Marital agreements go by many names. Most commonly, people are aware of “prenuptial agreements.” They can also be called martial contracts, prenuptial contracts, and many variations of those same words.
When it comes to these agreements, you may have more options than you think. Specifically, the timing of the contract determines the type of contract you use. You can create a prenuptial contract, which is signed before the wedding. You may also draft a postnuptial contract, taking place after you are married.
Many factors can influence which contract is right for you. Throughout this article, we will discuss these factors, allowing you to consider which benefits your unique situation.
What Are Your Financial Considerations?
For some, the financial protections a marital contract provides are necessary and immediate. They have vast, complicated financial interests, and they must secure them right away. For people with established wealth, it makes sense for them to create a prenuptial contract. Then they can rest easy and focus on what’s important, their new marriage.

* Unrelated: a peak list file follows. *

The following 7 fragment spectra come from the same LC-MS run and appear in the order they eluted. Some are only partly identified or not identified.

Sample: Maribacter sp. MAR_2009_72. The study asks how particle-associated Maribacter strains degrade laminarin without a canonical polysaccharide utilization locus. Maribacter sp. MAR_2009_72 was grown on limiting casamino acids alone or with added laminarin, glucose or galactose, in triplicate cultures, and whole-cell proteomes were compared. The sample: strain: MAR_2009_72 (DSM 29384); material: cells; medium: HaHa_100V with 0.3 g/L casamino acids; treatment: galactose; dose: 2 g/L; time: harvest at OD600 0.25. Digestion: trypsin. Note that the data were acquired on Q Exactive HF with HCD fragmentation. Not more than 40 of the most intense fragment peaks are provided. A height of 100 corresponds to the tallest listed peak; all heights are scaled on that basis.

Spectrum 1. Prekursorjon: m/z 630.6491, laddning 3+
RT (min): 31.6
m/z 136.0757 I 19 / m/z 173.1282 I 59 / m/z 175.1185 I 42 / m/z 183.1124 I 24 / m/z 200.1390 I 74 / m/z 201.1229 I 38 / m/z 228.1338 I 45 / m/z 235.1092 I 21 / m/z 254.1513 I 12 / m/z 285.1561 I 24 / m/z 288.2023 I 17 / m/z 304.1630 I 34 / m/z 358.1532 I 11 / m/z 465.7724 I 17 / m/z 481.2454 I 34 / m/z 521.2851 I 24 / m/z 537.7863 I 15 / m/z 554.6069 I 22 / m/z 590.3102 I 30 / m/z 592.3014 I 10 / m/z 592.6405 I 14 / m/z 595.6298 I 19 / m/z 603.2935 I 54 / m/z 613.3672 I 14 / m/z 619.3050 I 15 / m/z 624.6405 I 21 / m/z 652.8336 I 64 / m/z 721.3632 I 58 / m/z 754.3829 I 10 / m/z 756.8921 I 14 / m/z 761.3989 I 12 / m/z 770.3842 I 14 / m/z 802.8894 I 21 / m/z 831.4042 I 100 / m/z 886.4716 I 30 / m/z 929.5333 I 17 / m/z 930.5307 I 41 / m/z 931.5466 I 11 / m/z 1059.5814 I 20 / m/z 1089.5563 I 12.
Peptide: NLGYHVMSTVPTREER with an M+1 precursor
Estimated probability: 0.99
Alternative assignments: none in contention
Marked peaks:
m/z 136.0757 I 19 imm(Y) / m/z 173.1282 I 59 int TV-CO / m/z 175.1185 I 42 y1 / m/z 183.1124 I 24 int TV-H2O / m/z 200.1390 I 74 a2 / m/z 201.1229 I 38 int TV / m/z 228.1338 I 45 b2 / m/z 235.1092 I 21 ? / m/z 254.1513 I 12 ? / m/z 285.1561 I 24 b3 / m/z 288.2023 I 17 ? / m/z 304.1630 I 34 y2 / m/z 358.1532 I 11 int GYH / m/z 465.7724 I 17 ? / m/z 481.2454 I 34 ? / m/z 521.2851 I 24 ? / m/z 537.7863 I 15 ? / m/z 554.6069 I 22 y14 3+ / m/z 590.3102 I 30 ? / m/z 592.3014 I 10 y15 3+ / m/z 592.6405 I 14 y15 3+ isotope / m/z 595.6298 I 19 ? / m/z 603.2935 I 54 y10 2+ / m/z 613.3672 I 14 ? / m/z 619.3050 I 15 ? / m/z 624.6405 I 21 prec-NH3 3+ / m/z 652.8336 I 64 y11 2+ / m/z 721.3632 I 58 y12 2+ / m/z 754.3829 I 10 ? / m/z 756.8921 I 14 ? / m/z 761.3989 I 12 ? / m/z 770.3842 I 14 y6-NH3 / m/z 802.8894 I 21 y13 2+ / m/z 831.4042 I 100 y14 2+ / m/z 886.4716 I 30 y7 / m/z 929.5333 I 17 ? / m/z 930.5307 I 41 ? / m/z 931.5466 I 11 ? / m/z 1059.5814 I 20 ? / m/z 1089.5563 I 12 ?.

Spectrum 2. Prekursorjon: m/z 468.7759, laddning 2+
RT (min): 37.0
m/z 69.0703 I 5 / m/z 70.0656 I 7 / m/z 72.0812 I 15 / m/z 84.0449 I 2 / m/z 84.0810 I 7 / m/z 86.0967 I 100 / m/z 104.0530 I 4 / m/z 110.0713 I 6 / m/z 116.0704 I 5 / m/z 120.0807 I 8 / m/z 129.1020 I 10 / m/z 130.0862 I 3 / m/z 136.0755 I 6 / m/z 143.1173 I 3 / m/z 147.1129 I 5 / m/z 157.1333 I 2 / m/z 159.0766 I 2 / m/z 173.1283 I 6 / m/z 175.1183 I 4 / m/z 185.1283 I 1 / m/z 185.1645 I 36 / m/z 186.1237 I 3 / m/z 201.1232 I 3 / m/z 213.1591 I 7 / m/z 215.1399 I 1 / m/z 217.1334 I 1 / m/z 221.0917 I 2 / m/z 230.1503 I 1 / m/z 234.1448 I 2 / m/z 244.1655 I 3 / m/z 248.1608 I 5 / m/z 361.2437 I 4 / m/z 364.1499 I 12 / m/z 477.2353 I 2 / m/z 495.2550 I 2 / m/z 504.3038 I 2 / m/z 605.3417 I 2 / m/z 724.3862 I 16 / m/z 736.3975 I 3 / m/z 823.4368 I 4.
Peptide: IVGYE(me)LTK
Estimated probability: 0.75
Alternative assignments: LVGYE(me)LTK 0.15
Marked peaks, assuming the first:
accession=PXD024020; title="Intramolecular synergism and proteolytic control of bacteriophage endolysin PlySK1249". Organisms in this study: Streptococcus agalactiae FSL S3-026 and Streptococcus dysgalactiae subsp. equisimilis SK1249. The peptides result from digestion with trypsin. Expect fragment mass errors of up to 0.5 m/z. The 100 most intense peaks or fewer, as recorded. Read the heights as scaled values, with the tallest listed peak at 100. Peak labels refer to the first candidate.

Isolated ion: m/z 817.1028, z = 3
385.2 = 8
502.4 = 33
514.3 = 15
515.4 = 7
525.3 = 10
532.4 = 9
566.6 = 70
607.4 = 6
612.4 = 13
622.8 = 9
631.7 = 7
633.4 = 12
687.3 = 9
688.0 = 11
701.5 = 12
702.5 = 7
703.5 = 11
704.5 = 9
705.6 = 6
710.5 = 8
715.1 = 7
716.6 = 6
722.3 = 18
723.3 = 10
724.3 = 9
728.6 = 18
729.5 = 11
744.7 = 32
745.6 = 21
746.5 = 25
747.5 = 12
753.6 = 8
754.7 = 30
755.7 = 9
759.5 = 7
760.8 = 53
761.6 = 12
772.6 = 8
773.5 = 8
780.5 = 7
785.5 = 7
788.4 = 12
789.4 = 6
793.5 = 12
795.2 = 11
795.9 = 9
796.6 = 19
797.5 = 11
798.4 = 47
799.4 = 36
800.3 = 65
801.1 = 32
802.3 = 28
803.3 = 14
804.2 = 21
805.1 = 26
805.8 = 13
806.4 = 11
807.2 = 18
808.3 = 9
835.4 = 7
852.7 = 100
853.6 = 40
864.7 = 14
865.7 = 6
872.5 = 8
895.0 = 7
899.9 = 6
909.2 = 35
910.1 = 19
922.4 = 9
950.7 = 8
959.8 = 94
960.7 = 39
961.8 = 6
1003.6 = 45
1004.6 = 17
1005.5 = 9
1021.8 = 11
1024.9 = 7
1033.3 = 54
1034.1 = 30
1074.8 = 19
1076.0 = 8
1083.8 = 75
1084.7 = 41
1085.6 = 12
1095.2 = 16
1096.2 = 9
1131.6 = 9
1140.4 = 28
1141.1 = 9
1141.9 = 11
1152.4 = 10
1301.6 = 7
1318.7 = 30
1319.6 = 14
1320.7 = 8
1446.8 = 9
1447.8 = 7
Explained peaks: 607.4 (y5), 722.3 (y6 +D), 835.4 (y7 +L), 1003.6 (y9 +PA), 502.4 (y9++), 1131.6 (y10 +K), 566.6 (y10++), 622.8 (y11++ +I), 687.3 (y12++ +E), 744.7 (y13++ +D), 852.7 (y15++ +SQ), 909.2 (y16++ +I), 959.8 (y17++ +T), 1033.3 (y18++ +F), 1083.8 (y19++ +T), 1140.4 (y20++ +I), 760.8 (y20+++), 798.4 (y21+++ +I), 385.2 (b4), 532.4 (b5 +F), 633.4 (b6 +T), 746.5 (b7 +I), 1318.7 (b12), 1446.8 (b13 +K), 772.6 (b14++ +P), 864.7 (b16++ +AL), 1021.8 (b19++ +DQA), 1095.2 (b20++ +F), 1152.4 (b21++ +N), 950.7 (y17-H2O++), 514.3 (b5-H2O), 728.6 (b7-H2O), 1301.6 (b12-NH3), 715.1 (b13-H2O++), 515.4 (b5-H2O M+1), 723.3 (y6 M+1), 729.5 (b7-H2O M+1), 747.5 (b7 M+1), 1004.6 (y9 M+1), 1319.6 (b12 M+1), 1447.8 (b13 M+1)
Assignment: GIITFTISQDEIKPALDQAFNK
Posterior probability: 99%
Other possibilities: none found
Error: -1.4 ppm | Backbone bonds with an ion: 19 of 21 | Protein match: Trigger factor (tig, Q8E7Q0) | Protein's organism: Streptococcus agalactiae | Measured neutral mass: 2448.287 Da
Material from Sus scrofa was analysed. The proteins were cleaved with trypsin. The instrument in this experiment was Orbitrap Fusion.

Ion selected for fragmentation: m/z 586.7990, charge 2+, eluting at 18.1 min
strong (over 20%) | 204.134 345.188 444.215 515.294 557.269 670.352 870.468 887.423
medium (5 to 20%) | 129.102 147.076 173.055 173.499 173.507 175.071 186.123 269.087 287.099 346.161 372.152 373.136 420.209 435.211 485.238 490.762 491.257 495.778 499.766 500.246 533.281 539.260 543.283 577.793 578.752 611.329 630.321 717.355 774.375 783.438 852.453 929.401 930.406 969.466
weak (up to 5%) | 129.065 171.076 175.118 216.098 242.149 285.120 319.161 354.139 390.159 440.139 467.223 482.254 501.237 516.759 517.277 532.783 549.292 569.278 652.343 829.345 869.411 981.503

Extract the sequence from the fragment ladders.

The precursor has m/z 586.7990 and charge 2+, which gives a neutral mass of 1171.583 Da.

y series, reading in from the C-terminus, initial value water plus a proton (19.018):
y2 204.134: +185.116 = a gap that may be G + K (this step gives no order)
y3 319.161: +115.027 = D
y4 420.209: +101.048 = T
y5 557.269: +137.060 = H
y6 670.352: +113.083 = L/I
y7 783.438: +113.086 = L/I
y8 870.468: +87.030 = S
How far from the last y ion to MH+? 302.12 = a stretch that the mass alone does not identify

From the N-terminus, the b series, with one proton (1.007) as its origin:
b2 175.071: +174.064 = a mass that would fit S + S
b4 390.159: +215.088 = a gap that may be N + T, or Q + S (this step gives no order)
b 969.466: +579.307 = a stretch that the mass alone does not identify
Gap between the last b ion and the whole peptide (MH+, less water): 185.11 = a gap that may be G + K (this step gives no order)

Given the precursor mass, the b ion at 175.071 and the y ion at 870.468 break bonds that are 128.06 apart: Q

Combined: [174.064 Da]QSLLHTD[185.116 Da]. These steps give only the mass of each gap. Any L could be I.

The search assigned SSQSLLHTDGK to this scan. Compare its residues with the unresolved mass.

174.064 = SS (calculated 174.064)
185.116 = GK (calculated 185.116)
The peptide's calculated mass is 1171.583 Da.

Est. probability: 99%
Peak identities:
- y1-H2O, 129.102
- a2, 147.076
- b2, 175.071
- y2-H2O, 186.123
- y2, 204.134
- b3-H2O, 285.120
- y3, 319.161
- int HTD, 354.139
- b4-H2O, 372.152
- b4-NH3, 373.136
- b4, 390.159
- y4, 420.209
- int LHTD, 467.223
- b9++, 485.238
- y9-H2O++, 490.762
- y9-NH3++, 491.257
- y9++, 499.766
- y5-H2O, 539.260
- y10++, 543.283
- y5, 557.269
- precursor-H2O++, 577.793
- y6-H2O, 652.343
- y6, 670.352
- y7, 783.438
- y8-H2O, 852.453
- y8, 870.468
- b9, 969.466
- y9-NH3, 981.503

Perhaps, however, you are a young couple just building your careers. You aren’t yet certain of where your paths will lead, and you aren’t ready to lock yourselves into any financial agreements. For these up-and-comers, it may be beneficial to wait and use a postnuptial contract. Once the careers of each spouse are established, then it makes sense for the couple to work on designating and protecting their assets.
Marital contracts are not just for the rich. They can also manage the assets within the marriage. The contract can, for instance, dictate allowances among spouses. It can reserve certain assets for savings or the children. You can even use this agreement to manage the money, keeping a percentage set aside for bills, groceries, and the like.
If you’ve already been living together, and you have a financial system that works for you, you may want to use a premarital contract. This will simply put the proven system into writing, officializing it and removing the burden of creating any new systems. If, however, you are moving in together after the marriage or haven’t been living together for very long, you may want to use a postnuptial contract. This will give you time to do a little trial and error, figure out how the finances work best in your home, and go from there.